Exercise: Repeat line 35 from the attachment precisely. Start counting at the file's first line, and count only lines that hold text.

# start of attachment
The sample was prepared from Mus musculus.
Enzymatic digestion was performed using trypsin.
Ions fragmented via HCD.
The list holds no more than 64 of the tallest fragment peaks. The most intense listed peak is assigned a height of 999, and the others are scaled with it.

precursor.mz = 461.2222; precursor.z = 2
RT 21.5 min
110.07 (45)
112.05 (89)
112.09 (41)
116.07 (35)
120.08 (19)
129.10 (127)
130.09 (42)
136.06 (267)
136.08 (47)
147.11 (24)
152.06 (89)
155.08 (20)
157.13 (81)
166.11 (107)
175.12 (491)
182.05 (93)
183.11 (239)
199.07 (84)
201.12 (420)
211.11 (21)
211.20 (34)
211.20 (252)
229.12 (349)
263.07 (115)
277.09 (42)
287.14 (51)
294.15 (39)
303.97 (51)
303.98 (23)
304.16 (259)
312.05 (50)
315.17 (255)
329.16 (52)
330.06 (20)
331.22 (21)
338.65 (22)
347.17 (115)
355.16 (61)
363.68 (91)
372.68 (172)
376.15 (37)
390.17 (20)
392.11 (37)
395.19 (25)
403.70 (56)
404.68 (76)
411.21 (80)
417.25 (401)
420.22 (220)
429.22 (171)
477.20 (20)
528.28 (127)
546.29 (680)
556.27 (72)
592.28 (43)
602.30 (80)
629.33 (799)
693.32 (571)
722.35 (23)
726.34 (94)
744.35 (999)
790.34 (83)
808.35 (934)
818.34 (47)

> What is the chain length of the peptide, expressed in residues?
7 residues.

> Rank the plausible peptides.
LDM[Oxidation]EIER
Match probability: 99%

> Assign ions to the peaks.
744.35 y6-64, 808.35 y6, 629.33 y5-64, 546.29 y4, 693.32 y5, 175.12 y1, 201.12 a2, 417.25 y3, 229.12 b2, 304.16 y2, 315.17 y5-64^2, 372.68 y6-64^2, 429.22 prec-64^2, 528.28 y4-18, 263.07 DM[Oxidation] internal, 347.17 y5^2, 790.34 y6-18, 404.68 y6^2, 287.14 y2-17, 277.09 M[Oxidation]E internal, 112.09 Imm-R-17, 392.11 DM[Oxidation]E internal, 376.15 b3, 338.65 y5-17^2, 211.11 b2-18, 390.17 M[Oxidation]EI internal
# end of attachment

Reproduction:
303.98 (23)